The faces of poverty. I see them as they walk into the center, heads down and shoulders hunched–like they are carrying the weight of the world. Many of them are. Single parents with multiple children working as many hours as they can with little or no support from the fathers or mothers (yes, I have seen many single fathers as well); grandparents, aunts, uncles, and stepfathers trying to give these kids what they deserve–love, a home, education, and healthy food; and foster parents working with children who have been neglected, abused, and/or a horrible assortment of other things.
As I greet them at the door, in the hallways, or in the classroom, I watch as their children happily run to and hug them when they walk in the door. I see the worry lines on their faces and, sometimes, the desperation in their eyes as they speak with me. And I want so badly to change what this cruel world has thrown in their direction.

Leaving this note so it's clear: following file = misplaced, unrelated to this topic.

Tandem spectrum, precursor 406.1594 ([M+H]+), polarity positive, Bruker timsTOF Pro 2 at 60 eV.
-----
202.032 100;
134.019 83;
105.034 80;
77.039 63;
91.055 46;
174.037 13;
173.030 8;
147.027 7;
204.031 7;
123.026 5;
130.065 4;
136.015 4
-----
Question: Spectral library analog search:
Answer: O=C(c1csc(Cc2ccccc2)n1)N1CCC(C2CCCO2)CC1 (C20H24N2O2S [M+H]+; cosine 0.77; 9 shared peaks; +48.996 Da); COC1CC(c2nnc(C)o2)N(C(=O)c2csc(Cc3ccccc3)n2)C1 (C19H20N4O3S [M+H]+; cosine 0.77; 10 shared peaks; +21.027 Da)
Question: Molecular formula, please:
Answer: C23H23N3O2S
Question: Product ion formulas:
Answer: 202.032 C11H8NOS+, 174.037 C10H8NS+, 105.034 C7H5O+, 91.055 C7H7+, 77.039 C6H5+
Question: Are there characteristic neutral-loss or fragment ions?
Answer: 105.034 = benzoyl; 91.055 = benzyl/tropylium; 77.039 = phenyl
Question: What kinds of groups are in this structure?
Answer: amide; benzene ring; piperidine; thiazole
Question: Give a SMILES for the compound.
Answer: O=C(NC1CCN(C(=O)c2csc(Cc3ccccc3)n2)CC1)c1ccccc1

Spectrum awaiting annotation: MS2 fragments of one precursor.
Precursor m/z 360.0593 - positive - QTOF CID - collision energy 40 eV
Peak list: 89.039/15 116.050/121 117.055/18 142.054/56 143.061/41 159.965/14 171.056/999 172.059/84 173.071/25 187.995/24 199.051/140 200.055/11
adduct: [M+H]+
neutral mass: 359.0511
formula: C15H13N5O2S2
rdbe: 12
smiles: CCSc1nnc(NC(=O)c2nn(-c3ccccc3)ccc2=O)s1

So I give them what I can: direction toward services they qualify for; quality education using love and logic for their infants, toddlers, and preschoolers; and a listening ear. I feel like it’s not much, but at least it’s something.
Yes, I might be making a mere pittance of what I’m worth, being a college graduate and pre-master’s student, but I am happy. I come home knowing I have done my best to help the kids and their families, and secure in the knowledge that I will be doing more. I think about ways I can do more, or ways for other people to give, and I feel like I am making an impact.
When reading The Feminine Mystique, I very much agreed with Betty’s assertion that a job isn’t the only thing a woman needs, she must find work that satisfies and fills her up. It is then that the battle of demands becomes worthwhile as working mothers seek to fill their different roles.
As a working mom, I come home happy and ready to interact with my family because I enjoy my job so much. I think Betty Friedan had it right, when you are working at a place you love, the balance will be easier to find.